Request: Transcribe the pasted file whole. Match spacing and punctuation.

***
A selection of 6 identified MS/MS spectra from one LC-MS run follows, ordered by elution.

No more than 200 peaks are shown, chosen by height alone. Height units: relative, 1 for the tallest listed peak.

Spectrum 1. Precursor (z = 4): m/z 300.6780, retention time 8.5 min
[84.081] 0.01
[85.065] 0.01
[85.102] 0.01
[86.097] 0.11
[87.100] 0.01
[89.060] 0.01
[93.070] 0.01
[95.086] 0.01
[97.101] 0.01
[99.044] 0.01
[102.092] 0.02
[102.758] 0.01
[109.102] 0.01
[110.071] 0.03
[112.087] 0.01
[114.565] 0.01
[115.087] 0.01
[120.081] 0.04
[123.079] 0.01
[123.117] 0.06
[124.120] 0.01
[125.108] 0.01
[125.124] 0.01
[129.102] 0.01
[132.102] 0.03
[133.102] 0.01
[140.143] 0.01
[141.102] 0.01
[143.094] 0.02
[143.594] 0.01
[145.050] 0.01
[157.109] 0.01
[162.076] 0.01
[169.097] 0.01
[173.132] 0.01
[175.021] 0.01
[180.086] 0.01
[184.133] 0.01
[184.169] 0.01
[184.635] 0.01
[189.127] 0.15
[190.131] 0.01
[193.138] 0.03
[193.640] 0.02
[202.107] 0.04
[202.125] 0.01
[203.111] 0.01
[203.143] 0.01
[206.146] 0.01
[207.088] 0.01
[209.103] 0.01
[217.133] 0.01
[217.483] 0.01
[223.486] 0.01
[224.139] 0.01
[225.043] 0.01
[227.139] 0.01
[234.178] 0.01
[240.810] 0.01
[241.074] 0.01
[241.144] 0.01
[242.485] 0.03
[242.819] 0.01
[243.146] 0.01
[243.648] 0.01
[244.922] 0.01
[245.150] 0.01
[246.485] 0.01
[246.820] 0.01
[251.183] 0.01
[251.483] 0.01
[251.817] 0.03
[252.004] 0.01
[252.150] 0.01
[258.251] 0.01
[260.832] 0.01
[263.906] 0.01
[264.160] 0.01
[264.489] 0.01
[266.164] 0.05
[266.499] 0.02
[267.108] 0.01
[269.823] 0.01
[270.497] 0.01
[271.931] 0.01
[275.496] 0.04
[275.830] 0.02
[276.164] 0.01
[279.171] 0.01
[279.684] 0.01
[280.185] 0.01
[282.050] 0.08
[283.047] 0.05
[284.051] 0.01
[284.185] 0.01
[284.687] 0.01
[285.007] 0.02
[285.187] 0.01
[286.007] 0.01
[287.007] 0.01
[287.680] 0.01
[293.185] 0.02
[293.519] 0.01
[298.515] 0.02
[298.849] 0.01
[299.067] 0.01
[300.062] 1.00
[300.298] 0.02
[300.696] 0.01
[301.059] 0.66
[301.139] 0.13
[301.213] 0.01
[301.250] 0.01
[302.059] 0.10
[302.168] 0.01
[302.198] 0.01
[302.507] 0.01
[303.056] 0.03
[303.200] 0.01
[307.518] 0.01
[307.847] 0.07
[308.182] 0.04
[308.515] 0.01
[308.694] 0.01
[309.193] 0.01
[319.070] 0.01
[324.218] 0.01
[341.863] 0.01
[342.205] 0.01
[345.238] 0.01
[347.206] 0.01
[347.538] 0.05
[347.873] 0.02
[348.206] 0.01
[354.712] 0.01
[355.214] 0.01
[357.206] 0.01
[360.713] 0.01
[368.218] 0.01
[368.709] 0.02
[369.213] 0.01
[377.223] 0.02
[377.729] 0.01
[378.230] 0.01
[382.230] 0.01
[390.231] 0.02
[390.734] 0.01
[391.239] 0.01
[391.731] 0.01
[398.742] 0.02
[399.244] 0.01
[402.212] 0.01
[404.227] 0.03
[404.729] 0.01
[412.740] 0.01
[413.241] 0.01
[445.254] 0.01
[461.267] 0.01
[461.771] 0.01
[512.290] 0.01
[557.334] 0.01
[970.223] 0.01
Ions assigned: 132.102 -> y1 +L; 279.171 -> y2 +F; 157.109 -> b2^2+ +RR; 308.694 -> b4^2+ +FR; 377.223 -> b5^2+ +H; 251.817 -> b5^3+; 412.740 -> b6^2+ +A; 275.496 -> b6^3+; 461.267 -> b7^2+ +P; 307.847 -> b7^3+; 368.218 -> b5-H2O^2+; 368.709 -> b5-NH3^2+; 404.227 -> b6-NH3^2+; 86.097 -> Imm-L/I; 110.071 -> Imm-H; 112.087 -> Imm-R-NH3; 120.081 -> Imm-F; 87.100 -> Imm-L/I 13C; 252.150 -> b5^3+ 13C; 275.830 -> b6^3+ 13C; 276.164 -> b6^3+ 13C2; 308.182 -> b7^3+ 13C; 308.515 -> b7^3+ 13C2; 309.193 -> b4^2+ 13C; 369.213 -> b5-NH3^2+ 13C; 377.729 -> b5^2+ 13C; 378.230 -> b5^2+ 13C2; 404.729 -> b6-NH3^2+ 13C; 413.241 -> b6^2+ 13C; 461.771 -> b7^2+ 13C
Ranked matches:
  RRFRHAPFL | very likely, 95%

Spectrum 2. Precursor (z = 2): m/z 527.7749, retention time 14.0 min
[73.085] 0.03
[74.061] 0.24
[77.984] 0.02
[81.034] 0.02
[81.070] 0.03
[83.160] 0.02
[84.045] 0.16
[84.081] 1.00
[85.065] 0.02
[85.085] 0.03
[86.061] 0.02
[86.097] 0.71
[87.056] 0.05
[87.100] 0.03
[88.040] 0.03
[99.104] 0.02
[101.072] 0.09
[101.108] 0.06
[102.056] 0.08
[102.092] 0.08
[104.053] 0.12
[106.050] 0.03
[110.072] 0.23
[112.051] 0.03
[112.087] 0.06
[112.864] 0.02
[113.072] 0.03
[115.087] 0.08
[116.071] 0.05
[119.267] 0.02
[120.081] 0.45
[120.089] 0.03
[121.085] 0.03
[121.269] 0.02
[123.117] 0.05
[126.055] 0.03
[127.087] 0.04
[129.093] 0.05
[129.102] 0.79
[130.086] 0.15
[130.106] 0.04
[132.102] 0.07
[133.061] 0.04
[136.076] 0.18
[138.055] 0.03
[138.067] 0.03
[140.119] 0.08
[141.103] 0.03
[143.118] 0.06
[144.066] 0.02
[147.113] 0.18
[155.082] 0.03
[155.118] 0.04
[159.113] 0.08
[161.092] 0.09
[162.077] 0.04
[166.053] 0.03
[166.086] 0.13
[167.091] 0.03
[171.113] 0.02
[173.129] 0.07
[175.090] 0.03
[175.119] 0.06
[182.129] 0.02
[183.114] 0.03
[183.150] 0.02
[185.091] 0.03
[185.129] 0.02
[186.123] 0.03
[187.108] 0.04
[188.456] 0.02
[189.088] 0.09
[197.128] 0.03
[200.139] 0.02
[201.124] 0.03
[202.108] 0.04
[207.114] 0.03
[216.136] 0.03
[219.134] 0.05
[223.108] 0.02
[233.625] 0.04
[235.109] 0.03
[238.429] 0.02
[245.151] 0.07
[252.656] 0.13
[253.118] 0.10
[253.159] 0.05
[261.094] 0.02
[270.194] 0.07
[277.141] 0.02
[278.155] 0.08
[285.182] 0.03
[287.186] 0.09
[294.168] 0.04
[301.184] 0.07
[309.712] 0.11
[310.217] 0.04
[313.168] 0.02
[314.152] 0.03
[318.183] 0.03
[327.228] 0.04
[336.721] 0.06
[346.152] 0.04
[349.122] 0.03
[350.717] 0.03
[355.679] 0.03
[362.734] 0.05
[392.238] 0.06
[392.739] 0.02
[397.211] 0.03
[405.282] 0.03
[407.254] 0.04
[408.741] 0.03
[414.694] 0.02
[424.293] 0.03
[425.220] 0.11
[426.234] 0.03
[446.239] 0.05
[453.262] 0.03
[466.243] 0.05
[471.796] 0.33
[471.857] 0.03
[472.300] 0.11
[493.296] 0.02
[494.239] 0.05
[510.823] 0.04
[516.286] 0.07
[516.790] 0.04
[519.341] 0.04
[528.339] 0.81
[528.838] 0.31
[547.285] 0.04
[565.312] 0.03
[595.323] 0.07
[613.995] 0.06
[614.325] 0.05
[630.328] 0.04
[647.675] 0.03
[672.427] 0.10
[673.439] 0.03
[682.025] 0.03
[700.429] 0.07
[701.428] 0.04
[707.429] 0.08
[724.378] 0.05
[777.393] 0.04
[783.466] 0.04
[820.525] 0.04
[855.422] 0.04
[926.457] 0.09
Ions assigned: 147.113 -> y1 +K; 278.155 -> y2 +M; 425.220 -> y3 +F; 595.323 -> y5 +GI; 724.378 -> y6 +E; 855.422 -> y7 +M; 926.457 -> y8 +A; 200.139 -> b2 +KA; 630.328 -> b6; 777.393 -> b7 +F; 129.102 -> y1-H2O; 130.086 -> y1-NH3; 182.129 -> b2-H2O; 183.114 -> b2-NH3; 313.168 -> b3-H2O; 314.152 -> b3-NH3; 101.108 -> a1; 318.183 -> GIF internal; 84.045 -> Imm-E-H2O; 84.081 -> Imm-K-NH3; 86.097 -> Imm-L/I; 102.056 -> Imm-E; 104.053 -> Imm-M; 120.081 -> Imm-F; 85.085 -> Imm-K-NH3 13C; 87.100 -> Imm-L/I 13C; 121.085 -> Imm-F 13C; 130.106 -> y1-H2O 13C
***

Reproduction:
A selection of 6 identified MS/MS spectra from one LC-MS run follows, ordered by elution.

No more than 200 peaks are shown, chosen by height alone. Height units: relative, 1 for the tallest listed peak.

Spectrum 1. Precursor (z = 4): m/z 300.6780, retention time 8.5 min
[84.081] 0.01
[85.065] 0.01
[85.102] 0.01
[86.097] 0.11
[87.100] 0.01
[89.060] 0.01
[93.070] 0.01
[95.086] 0.01
[97.101] 0.01
[99.044] 0.01
[102.092] 0.02
[102.758] 0.01
[109.102] 0.01
[110.071] 0.03
[112.087] 0.01
[114.565] 0.01
[115.087] 0.01
[120.081] 0.04
[123.079] 0.01
[123.117] 0.06
[124.120] 0.01
[125.108] 0.01
[125.124] 0.01
[129.102] 0.01
[132.102] 0.03
[133.102] 0.01
[140.143] 0.01
[141.102] 0.01
[143.094] 0.02
[143.594] 0.01
[145.050] 0.01
[157.109] 0.01
[162.076] 0.01
[169.097] 0.01
[173.132] 0.01
[175.021] 0.01
[180.086] 0.01
[184.133] 0.01
[184.169] 0.01
[184.635] 0.01
[189.127] 0.15
[190.131] 0.01
[193.138] 0.03
[193.640] 0.02
[202.107] 0.04
[202.125] 0.01
[203.111] 0.01
[203.143] 0.01
[206.146] 0.01
[207.088] 0.01
[209.103] 0.01
[217.133] 0.01
[217.483] 0.01
[223.486] 0.01
[224.139] 0.01
[225.043] 0.01
[227.139] 0.01
[234.178] 0.01
[240.810] 0.01
[241.074] 0.01
[241.144] 0.01
[242.485] 0.03
[242.819] 0.01
[243.146] 0.01
[243.648] 0.01
[244.922] 0.01
[245.150] 0.01
[246.485] 0.01
[246.820] 0.01
[251.183] 0.01
[251.483] 0.01
[251.817] 0.03
[252.004] 0.01
[252.150] 0.01
[258.251] 0.01
[260.832] 0.01
[263.906] 0.01
[264.160] 0.01
[264.489] 0.01
[266.164] 0.05
[266.499] 0.02
[267.108] 0.01
[269.823] 0.01
[270.497] 0.01
[271.931] 0.01
[275.496] 0.04
[275.830] 0.02
[276.164] 0.01
[279.171] 0.01
[279.684] 0.01
[280.185] 0.01
[282.050] 0.08
[283.047] 0.05
[284.051] 0.01
[284.185] 0.01
[284.687] 0.01
[285.007] 0.02
[285.187] 0.01
[286.007] 0.01
[287.007] 0.01
[287.680] 0.01
[293.185] 0.02
[293.519] 0.01
[298.515] 0.02
[298.849] 0.01
[299.067] 0.01
[300.062] 1.00
[300.298] 0.02
[300.696] 0.01
[301.059] 0.66
[301.139] 0.13
[301.213] 0.01
[301.250] 0.01
[302.059] 0.10
[302.168] 0.01
[302.198] 0.01
[302.507] 0.01
[303.056] 0.03
[303.200] 0.01
[307.518] 0.01
[307.847] 0.07
[308.182] 0.04
[308.515] 0.01
[308.694] 0.01
[309.193] 0.01
[319.070] 0.01
[324.218] 0.01
[341.863] 0.01
[342.205] 0.01
[345.238] 0.01
[347.206] 0.01
[347.538] 0.05
[347.873] 0.02
[348.206] 0.01
[354.712] 0.01
[355.214] 0.01
[357.206] 0.01
[360.713] 0.01
[368.218] 0.01
[368.709] 0.02
[369.213] 0.01
[377.223] 0.02
[377.729] 0.01
[378.230] 0.01
[382.230] 0.01
[390.231] 0.02
[390.734] 0.01
[391.239] 0.01
[391.731] 0.01
[398.742] 0.02
[399.244] 0.01
[402.212] 0.01
[404.227] 0.03
[404.729] 0.01
[412.740] 0.01
[413.241] 0.01
[445.254] 0.01
[461.267] 0.01
[461.771] 0.01
[512.290] 0.01
[557.334] 0.01
[970.223] 0.01
Ions assigned: 132.102 -> y1 +L; 279.171 -> y2 +F; 157.109 -> b2^2+ +RR; 308.694 -> b4^2+ +FR; 377.223 -> b5^2+ +H; 251.817 -> b5^3+; 412.740 -> b6^2+ +A; 275.496 -> b6^3+; 461.267 -> b7^2+ +P; 307.847 -> b7^3+; 368.218 -> b5-H2O^2+; 368.709 -> b5-NH3^2+; 404.227 -> b6-NH3^2+; 86.097 -> Imm-L/I; 110.071 -> Imm-H; 112.087 -> Imm-R-NH3; 120.081 -> Imm-F; 87.100 -> Imm-L/I 13C; 252.150 -> b5^3+ 13C; 275.830 -> b6^3+ 13C; 276.164 -> b6^3+ 13C2; 308.182 -> b7^3+ 13C; 308.515 -> b7^3+ 13C2; 309.193 -> b4^2+ 13C; 369.213 -> b5-NH3^2+ 13C; 377.729 -> b5^2+ 13C; 378.230 -> b5^2+ 13C2; 404.729 -> b6-NH3^2+ 13C; 413.241 -> b6^2+ 13C; 461.771 -> b7^2+ 13C
Ranked matches:
  RRFRHAPFL | very likely, 95%

Spectrum 2. Precursor (z = 2): m/z 527.7749, retention time 14.0 min
[73.085] 0.03
[74.061] 0.24
[77.984] 0.02
[81.034] 0.02
[81.070] 0.03
[83.160] 0.02
[84.045] 0.16
[84.081] 1.00
[85.065] 0.02
[85.085] 0.03
[86.061] 0.02
[86.097] 0.71
[87.056] 0.05
[87.100] 0.03
[88.040] 0.03
[99.104] 0.02
[101.072] 0.09
[101.108] 0.06
[102.056] 0.08
[102.092] 0.08
[104.053] 0.12
[106.050] 0.03
[110.072] 0.23
[112.051] 0.03
[112.087] 0.06
[112.864] 0.02
[113.072] 0.03
[115.087] 0.08
[116.071] 0.05
[119.267] 0.02
[120.081] 0.45
[120.089] 0.03
[121.085] 0.03
[121.269] 0.02
[123.117] 0.05
[126.055] 0.03
[127.087] 0.04
[129.093] 0.05
[129.102] 0.79
[130.086] 0.15
[130.106] 0.04
[132.102] 0.07
[133.061] 0.04
[136.076] 0.18
[138.055] 0.03
[138.067] 0.03
[140.119] 0.08
[141.103] 0.03
[143.118] 0.06
[144.066] 0.02
[147.113] 0.18
[155.082] 0.03
[155.118] 0.04
[159.113] 0.08
[161.092] 0.09
[162.077] 0.04
[166.053] 0.03
[166.086] 0.13
[167.091] 0.03
[171.113] 0.02
[173.129] 0.07
[175.090] 0.03
[175.119] 0.06
[182.129] 0.02
[183.114] 0.03
[183.150] 0.02
[185.091] 0.03
[185.129] 0.02
[186.123] 0.03
[187.108] 0.04
[188.456] 0.02
[189.088] 0.09
[197.128] 0.03
[200.139] 0.02
[201.124] 0.03
[202.108] 0.04
[207.114] 0.03
[216.136] 0.03
[219.134] 0.05
[223.108] 0.02
[233.625] 0.04
[235.109] 0.03
[238.429] 0.02
[245.151] 0.07
[252.656] 0.13
[253.118] 0.10
[253.159] 0.05
[261.094] 0.02
[270.194] 0.07
[277.141] 0.02
[278.155] 0.08
[285.182] 0.03
[287.186] 0.09
[294.168] 0.04
[301.184] 0.07
[309.712] 0.11
[310.217] 0.04
[313.168] 0.02
[314.152] 0.03
[318.183] 0.03
[327.228] 0.04
[336.721] 0.06
[346.152] 0.04
[349.122] 0.03
[350.717] 0.03
[355.679] 0.03
[362.734] 0.05
[392.238] 0.06
[392.739] 0.02
[397.211] 0.03
[405.282] 0.03
[407.254] 0.04
[408.741] 0.03
[414.694] 0.02
[424.293] 0.03
[425.220] 0.11
[426.234] 0.03
[446.239] 0.05
[453.262] 0.03
[466.243] 0.05
[471.796] 0.33
[471.857] 0.03
[472.300] 0.11
[493.296] 0.02
[494.239] 0.05
[510.823] 0.04
[516.286] 0.07
[516.790] 0.04
[519.341] 0.04
[528.339] 0.81
[528.838] 0.31
[547.285] 0.04
[565.312] 0.03
[595.323] 0.07
[613.995] 0.06
[614.325] 0.05
[630.328] 0.04
[647.675] 0.03
[672.427] 0.10
[673.439] 0.03
[682.025] 0.03
[700.429] 0.07
[701.428] 0.04
[707.429] 0.08
[724.378] 0.05
[777.393] 0.04
[783.466] 0.04
[820.525] 0.04
[855.422] 0.04
[926.457] 0.09
Ions assigned: 147.113 -> y1 +K; 278.155 -> y2 +M; 425.220 -> y3 +F; 595.323 -> y5 +GI; 724.378 -> y6 +E; 855.422 -> y7 +M; 926.457 -> y8 +A; 200.139 -> b2 +KA; 630.328 -> b6; 777.393 -> b7 +F; 129.102 -> y1-H2O; 130.086 -> y1-NH3; 182.129 -> b2-H2O; 183.114 -> b2-NH3; 313.168 -> b3-H2O; 314.152 -> b3-NH3; 101.108 -> a1; 318.183 -> GIF internal; 84.045 -> Imm-E-H2O; 84.081 -> Imm-K-NH3; 86.097 -> Imm-L/I; 102.056 -> Imm-E; 104.053 -> Imm-M; 120.081 -> Imm-F; 85.085 -> Imm-K-NH3 13C; 87.100 -> Imm-L/I 13C; 121.085 -> Imm-F 13C; 130.106 -> y1-H2O 13C